Introduction to the Optics of the Eye David A. Goss, Roger W. West Boston: Butterworth-Heinemann, 2001. Pages: 264. Price: $52.50. ISBN 0-7506-7346-X.
Introduction to the Optics of the Eye by Goss and West should be a welcome reference book to answer the practicing clinician’s questions about optics or to explain something new and unfamiliar that might have come up at a recent meeting, such as partial coherence interferometry. Graduate students in Vision Science might begin here before proceeding on to something more mathematically oriented like Atchison and Smith’s Optics of the Human Eye. Optometry students will probably be assigned more extensive texts (the book is not meant to be a substitute for Bennett and Rabbetts for example). This book would also be very useful to ophthalmology residents trying to brush up on the basics of visual optics. Worked examples can be found throughout the more quantitative chapters.
The book moves through the basics of geometric and physical optics, then the optics of the eye, primarily the dioptrics of schematic eyes. Key concepts such as retinal image formation, quality, and depth of field are covered. Refractive error makes up a large portion of material covered. In this area, the authors cover the optics of measurement of the ocular components that make up refractive error, optics related to spectacle correction, clinical techniques for the measurement of refractive error, and some epidemiology of refractive error, including recent animal experimentation. The book includes a chapter on accommodation and presbyopia plus a discussion of experimental procedures for correcting presbyopia. The final chapter presents some interesting biographical material on important historical figures in vision science. While this chapter might seem unrelated to the more quantitative and conceptual earlier chapters, it contains some really interesting bits of information about some very familiar names. For example, I was unaware that Kepler was a devout and religious man, nor that he successfully defended his mother against charges of witchcraft. Thomas Young apparently was quite a linguist, worked on the Rosetta Stone, and provided the first translation of Egyptian hieroglyphics. Helmholtz’s mother was a descendent of William Penn. This sort of attention to detail pervades the book. The description of characteristics of autorefractors, for example, was presented in a very complete and informative list.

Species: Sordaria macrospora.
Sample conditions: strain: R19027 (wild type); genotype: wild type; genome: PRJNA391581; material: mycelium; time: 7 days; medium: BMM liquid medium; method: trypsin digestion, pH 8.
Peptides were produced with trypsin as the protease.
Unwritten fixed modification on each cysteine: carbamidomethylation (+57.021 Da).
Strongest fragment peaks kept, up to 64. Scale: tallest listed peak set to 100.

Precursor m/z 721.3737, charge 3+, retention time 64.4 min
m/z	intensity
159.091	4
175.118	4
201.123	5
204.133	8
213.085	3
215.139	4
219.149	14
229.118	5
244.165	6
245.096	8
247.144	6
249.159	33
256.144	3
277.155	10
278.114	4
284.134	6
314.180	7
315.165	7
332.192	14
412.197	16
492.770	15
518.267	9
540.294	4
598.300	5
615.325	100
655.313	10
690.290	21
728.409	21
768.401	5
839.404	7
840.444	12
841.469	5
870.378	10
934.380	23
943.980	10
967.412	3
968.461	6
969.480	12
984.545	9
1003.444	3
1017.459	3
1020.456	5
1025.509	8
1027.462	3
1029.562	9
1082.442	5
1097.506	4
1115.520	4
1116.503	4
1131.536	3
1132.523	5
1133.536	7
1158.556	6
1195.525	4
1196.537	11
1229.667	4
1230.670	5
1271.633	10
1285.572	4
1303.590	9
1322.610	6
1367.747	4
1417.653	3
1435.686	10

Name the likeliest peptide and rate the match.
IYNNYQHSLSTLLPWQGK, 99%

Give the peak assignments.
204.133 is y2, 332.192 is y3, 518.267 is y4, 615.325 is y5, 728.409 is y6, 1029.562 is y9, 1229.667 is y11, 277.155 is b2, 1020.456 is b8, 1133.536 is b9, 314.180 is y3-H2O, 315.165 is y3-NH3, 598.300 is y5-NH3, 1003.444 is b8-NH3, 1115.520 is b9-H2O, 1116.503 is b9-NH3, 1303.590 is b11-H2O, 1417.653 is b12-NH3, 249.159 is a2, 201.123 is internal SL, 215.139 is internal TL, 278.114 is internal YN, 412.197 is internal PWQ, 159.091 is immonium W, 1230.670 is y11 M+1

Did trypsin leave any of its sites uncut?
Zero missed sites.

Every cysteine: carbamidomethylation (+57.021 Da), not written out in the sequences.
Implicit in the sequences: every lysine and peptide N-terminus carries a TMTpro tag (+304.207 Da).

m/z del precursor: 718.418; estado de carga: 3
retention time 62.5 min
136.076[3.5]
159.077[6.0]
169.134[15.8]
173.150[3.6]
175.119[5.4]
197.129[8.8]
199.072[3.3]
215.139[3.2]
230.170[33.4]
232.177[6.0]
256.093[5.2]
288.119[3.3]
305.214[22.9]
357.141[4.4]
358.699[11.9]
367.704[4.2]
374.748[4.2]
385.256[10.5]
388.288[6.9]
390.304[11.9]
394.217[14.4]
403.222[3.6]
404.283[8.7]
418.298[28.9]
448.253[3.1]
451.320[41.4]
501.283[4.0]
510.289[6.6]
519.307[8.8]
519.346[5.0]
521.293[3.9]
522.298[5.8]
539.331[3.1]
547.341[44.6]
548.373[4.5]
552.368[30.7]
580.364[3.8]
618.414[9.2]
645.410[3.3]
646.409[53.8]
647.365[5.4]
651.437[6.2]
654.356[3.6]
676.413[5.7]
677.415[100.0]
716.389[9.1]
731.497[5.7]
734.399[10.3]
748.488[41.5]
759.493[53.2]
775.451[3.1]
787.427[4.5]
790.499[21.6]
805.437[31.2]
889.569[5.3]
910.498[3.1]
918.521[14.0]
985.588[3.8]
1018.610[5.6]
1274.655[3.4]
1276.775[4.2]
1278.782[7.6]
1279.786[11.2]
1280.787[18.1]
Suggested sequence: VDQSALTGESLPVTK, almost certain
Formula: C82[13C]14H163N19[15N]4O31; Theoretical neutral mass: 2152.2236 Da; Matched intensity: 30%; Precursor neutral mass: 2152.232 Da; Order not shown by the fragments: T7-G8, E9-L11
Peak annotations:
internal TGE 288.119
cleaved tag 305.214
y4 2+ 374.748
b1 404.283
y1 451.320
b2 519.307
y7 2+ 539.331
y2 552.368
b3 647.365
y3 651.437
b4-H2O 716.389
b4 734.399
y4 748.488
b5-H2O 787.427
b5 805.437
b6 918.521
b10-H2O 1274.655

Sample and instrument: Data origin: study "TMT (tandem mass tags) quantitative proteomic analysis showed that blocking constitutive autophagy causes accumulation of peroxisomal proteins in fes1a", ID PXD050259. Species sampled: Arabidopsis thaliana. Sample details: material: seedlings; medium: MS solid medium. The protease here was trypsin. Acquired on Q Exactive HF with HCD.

The book receives equally high marks for being current as for its historical completeness. Items included are modern terminology for description of aberrations, recently introduced biometry methods such as PCI (one of the best basic explanations of the technique I have read), current Thibos-style notation for refractive error, animal models for refractive error, and alternate theories and treatments for presbyopia. There are also some novel approaches to teaching classic concepts. The approach to shape and power factors using principles of telescope optics was a clever, novel (to me, anyway) way to unify these two ideas.
There are some inevitable criticisms on figures in such a book. The decision on whether to use color is one every author of an optics book must go through. It does seem difficult to explain chromatic effects without using color. Inclusion of a classic Fillmore Auditorium concert poster might have entertained some of the younger readers who may not be able to picture op-art from their own youth. Topographic maps would probably mean more in color. Greater three-dimensionality might add to some of the aberration and astigmatism diagrams. I have some pet issues with the explanation of retinoscopy and knife edge principle because I prefer an explanation based on chief rays rather than one that implies the edge of the reflex is caused by blocking by the retinoscope aperture or knife edge. These minor points aside, readers will find clear, concise, and understandable answers to their optics-related questions in Introduction to the Optics of the Eye.